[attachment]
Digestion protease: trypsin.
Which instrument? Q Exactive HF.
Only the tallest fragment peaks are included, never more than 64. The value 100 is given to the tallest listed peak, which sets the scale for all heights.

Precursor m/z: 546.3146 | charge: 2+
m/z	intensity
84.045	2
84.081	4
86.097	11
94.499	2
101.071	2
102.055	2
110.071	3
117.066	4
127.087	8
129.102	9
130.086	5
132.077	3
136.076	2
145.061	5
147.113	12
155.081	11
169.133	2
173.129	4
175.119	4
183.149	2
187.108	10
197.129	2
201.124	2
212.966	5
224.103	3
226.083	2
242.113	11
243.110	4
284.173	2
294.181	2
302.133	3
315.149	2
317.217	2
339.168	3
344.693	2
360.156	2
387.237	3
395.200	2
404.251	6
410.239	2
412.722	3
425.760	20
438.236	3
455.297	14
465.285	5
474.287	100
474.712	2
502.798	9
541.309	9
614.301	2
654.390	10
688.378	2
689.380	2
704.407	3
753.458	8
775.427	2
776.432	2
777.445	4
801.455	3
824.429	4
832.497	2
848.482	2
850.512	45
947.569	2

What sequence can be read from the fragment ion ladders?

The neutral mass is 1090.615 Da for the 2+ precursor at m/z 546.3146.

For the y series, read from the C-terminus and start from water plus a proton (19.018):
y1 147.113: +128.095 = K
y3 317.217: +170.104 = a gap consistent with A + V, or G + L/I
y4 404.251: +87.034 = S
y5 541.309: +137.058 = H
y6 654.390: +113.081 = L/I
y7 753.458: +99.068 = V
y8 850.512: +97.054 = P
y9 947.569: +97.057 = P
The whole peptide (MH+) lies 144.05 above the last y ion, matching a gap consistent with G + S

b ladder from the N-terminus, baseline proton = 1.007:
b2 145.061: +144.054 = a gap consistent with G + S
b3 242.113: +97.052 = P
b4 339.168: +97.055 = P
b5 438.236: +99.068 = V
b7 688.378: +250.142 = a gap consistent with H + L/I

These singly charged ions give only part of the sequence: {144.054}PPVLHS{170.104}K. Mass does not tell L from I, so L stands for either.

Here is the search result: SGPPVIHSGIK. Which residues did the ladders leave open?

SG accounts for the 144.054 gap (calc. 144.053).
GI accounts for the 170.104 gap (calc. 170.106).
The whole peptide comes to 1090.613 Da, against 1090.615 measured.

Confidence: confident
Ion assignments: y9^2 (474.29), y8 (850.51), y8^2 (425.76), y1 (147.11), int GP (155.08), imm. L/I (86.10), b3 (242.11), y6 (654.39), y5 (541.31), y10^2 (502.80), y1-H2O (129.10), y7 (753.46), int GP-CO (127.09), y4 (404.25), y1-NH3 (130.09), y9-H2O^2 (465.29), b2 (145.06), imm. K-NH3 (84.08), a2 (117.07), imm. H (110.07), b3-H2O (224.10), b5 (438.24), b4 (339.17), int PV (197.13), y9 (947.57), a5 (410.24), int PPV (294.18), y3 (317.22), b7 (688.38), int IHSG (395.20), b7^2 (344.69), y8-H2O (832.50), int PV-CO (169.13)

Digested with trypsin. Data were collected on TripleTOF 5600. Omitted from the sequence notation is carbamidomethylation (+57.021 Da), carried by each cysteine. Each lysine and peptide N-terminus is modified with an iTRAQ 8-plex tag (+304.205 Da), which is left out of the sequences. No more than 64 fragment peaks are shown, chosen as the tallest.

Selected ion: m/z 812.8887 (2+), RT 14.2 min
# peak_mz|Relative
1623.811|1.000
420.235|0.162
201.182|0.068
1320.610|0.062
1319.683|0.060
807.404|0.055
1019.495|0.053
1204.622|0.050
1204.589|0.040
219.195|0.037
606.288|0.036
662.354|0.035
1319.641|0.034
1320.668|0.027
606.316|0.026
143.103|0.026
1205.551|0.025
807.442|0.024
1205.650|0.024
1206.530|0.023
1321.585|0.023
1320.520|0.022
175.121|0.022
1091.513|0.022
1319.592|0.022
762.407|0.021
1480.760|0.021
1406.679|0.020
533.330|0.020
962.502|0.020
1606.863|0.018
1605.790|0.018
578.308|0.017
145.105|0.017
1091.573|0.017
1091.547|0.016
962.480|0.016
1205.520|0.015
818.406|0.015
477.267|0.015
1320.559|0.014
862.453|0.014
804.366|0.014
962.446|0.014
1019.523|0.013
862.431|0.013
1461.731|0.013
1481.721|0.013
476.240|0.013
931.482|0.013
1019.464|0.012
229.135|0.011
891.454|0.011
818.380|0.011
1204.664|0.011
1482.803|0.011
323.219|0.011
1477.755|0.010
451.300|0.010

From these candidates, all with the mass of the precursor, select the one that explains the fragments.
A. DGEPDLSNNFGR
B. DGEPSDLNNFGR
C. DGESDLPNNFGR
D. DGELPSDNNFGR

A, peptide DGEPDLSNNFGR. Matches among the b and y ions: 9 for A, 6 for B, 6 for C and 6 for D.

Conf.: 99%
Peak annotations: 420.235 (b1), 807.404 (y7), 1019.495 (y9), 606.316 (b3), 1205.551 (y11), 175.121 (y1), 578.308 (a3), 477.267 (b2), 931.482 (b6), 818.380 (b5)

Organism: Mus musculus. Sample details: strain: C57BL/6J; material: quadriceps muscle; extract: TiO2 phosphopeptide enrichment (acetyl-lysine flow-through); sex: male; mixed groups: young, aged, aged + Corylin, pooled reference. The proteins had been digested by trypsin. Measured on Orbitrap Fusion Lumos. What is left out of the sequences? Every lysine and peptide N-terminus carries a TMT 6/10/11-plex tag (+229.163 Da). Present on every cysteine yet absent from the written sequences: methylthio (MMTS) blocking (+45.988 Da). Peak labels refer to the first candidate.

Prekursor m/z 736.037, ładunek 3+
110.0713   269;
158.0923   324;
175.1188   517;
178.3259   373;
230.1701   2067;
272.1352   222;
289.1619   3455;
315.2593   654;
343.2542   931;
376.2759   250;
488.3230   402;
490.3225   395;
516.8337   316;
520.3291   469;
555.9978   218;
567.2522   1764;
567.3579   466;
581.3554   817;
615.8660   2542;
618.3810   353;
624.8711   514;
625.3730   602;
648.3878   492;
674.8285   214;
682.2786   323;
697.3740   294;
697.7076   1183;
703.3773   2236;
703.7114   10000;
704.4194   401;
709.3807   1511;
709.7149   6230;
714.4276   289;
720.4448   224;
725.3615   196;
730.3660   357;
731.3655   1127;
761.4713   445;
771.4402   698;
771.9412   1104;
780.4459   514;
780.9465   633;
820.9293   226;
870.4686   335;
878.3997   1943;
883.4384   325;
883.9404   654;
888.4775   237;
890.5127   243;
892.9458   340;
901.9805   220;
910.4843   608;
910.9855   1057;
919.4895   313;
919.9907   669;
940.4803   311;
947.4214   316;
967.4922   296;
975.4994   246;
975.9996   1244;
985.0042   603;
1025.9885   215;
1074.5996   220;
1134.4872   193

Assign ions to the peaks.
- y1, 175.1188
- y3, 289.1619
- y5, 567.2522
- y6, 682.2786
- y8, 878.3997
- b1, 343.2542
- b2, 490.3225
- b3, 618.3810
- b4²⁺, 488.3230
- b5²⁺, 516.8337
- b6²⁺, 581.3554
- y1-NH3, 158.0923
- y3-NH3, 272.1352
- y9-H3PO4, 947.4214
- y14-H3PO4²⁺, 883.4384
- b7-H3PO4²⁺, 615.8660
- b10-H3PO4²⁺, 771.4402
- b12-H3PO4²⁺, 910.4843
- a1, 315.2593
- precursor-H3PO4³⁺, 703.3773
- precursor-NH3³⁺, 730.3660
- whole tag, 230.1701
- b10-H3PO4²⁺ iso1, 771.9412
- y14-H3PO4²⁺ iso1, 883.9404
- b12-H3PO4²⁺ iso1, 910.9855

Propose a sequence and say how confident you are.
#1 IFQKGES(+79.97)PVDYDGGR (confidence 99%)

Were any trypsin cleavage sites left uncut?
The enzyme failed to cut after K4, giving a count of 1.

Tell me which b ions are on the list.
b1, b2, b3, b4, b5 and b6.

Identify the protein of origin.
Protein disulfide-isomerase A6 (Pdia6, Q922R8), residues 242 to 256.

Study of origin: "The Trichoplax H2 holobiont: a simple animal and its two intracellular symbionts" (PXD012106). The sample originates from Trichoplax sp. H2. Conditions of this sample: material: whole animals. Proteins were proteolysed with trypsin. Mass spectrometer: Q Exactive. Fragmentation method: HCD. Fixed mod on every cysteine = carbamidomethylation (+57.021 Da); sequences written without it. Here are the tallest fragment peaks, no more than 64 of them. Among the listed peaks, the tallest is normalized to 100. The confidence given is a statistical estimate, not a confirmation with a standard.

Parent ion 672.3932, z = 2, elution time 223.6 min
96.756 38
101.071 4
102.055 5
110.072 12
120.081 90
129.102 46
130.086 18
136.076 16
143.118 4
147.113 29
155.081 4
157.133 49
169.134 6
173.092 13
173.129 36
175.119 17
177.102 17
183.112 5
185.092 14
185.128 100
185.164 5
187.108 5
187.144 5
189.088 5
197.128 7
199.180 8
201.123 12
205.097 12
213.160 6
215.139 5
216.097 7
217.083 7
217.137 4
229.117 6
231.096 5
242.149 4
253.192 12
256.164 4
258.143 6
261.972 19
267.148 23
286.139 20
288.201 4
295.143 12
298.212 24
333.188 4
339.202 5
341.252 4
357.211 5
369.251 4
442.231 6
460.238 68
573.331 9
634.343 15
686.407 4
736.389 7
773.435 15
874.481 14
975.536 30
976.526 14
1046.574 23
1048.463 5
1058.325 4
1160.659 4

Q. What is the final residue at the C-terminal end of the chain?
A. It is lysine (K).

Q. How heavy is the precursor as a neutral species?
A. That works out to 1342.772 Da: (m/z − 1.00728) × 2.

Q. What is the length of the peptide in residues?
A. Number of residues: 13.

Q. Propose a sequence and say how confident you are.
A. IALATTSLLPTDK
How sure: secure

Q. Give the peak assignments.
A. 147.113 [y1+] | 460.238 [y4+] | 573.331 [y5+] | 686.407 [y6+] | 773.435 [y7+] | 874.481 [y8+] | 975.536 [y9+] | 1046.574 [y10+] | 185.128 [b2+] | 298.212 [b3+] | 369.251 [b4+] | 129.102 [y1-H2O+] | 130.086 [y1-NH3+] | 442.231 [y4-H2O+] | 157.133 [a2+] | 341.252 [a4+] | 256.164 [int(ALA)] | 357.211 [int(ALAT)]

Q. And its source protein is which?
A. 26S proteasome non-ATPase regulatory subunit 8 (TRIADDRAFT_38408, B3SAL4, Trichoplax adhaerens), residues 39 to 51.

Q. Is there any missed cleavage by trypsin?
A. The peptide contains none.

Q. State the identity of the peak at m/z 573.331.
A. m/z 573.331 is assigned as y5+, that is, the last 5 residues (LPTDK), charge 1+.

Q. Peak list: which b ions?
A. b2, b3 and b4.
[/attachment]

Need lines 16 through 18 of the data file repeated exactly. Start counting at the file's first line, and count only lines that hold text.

130.086	5
132.077	3
136.076	2